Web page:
Maria Miller Welcome to a new year! I hope it will bring you good things!

Here are this month's collection of tips. 😀

  1. Math Mammoth news
  2. Fruity Math (grades K-7)
  3. Patterns in Pascal's Triangle (grades 4-7)
  4. Skip-counting by fractions (grades 3-5)
  5. Most popular from 2021...
  6. Just for fun!

1. Math Mammoth news

There will be another Math Mammoth sale in mid-January. Stay tuned!

2. Fruity Math (grades K-7)

NEW for Math Mammoth Practice — Fruity Math!

Click the fruit with the correct answer and try to get as many points as you can in the allotted time.

Options include addition, subtraction, or multiplication, and either "Levels" or "Manual" mode.

In the manual section, you can further customize the practice session by setting the types of numbers used in the problems (whole numbers, integers, multiples of ten, multiples of 100, decimals) plus mixtures of those. This makes it possible to create a large variety of practice problem types!

You can also play this with "Levels", where the game will automatically bump you to the next level of difficulty after your round ends. See how many points you can get as you go through all the levels!

3. Pascal's Triangle

I have created a two-page worksheet that I'm offering here as a free download: Patterns in Pascal's Triangle. It is intended for about 4th grade level (it's actually a lesson in MM4), so it doesn't go through all the possible patterns found in Pascal's triangle, but just some simple ones: the sums of the rows, counting numbers in a diagonal, and triangular numbers. And of course the triangle itself!

And in this link you can read about MANY more patterns in Pascal's Triangle — such as magic 11's, square numbers, Fibonacci's sequence, and the "hockey stick pattern."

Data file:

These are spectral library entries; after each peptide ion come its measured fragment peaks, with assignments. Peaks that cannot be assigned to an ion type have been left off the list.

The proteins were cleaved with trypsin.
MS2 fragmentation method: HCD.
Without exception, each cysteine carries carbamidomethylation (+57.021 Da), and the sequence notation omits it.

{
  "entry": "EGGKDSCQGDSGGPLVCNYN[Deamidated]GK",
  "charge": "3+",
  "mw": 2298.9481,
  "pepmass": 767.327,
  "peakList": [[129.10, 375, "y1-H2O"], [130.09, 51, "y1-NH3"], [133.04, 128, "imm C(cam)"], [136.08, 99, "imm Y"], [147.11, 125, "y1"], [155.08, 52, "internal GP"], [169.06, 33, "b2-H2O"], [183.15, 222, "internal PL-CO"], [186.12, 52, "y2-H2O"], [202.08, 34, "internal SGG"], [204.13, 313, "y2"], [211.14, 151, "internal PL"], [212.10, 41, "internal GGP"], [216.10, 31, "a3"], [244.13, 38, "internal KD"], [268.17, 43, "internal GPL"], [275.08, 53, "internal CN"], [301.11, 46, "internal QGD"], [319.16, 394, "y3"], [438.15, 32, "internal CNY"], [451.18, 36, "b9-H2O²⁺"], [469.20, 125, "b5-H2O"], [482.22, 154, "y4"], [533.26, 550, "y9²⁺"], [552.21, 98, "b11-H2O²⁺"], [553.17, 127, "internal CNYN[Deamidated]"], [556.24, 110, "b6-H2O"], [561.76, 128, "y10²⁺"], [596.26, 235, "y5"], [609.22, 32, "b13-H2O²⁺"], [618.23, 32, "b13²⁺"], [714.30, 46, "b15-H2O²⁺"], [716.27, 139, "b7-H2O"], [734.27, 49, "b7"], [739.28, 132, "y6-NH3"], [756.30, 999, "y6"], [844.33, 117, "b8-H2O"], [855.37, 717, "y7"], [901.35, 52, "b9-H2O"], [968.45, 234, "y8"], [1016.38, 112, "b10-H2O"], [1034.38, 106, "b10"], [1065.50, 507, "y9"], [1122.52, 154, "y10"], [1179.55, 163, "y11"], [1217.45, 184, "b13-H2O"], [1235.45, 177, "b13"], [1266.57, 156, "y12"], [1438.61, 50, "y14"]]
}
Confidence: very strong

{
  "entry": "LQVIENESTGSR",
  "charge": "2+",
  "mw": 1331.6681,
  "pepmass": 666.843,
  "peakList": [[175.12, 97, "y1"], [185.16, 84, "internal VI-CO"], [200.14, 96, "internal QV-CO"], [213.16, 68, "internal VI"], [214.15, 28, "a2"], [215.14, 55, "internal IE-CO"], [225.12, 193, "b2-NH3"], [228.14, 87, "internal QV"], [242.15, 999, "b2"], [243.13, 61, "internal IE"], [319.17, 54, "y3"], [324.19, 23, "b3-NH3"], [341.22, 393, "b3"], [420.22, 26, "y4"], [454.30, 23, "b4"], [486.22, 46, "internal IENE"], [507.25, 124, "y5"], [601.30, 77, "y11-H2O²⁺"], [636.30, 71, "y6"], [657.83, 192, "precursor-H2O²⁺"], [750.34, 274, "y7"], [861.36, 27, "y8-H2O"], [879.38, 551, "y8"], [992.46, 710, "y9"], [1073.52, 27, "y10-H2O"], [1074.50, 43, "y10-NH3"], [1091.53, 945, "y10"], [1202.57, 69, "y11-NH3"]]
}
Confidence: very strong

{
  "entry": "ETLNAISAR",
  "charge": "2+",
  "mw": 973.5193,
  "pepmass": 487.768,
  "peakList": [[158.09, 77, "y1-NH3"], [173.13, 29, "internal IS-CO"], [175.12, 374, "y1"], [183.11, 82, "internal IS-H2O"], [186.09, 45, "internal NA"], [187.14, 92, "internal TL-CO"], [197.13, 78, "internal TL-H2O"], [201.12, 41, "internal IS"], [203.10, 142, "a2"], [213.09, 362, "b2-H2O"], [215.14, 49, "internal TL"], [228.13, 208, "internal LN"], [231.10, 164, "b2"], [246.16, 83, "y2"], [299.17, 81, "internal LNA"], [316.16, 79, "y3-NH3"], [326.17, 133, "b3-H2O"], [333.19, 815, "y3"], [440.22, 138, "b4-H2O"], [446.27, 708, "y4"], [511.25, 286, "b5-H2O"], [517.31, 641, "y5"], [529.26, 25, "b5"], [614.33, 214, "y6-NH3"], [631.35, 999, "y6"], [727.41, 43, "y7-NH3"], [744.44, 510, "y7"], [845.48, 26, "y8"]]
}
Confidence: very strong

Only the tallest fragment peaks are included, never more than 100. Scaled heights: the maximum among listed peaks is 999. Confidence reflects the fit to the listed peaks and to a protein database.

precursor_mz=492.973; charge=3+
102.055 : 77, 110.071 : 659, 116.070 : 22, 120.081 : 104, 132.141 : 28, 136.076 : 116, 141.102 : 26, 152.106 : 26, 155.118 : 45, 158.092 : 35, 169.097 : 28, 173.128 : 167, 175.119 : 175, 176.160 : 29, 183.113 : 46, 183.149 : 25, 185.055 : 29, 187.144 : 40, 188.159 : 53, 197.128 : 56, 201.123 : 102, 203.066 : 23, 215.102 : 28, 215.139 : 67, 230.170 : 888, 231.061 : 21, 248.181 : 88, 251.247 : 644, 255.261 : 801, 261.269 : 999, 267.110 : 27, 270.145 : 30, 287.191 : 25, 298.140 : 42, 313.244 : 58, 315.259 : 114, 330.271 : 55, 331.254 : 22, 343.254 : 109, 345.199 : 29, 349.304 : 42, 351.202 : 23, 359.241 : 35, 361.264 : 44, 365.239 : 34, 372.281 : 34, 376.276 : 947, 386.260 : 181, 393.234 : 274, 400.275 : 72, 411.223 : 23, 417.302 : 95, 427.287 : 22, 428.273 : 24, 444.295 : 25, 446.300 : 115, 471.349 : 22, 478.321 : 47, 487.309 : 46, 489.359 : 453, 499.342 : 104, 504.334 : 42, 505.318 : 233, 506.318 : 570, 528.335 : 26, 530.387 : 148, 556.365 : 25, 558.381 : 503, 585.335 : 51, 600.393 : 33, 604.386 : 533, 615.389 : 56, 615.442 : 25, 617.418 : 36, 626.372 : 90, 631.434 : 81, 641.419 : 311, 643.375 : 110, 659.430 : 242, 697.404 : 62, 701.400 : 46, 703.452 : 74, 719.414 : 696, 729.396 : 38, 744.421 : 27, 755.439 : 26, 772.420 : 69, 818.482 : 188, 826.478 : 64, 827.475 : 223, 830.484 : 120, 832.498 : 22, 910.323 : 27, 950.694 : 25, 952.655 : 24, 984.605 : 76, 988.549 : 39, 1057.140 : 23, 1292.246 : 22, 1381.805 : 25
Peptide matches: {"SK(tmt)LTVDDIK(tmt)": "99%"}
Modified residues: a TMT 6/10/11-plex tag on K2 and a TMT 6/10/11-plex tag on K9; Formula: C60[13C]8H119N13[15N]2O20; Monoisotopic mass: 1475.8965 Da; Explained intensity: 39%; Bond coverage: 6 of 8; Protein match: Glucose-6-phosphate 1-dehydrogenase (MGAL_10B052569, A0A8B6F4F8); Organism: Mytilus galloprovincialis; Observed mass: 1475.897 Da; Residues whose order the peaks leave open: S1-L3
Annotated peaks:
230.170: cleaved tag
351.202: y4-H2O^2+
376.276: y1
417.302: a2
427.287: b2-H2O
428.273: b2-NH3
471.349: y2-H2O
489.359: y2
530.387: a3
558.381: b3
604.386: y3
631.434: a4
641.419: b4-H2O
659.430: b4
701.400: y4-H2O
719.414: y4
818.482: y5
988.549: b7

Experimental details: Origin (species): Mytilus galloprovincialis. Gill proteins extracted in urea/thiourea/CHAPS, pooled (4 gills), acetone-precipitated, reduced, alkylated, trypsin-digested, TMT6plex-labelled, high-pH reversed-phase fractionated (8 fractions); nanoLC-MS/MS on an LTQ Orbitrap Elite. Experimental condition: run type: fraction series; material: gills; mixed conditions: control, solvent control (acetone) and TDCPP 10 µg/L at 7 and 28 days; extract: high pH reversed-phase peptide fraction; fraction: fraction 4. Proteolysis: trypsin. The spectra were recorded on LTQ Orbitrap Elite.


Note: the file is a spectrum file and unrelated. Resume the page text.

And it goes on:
4. Skip-counting by fractions

Everyone skip-counts by 2s and 5s, but what about by fractions?

This article about skip-counting by fractions references a game called Sparkle. In it, students stand in a circle and skip-count. When you reach a specific goal number, that student sits down. Then you start over and do it again, and again, until all students are sitting down. Could do it at home too with siblings and parents. 🙂

I heartily recommend you use it with students that are learning fractions! It will build (fraction) number sense in a wonderful way!

5. Most popular from 2021...

The various posts in my newsletters are actually posted on my Facebook page first. Based on the statistics there, this was my most popular post in 2021. 🙂

Here's a neat and SIMPLE game to brush up on multiplication facts! 🙂

Use number cards (could be playing cards, UNO cards, etc. but remove the face cards and any special cards). Deal each person 4 cards, and also lay 4 cards face up on the table. On your turn, your task is to make a MULTIPLICATION SENTENCE using at least 2 cards from the ones on the table, and some from your hand. You can use 3, 4, 5, or more cards to do so. (Most multiplication facts use 4 cards but sometimes you can manage to use five cards, such as 6 x 13 = 78.)

In the image below, I was able to make 5 x 6 = 30.

Then, you get to keep the cards you used to make your multiplication fact (put them to a separate pile). Replace the cards on the table and in your hand so there are 4 on the table again, and that you have 4 again. Then it's the next person's turn.

If you can't go, then the turn passes to the next player. If no one can go, deal one more card face up from the stack to the table. If no one can still go, repeat. The WINNER is the most cards in the end.


We also made an online version of it:

In this game, you make multiplication sentences from the cards in your hand and on the table, and try to beat the computer!

The computer can be either DUMB, medium smart, or genius.😄 We suggest you try the "dumb" option first.😁

This is suitable for grades 3 on up.

6. Just for fun!

Thanks for reading! 🙂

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Till next time,
Maria Miller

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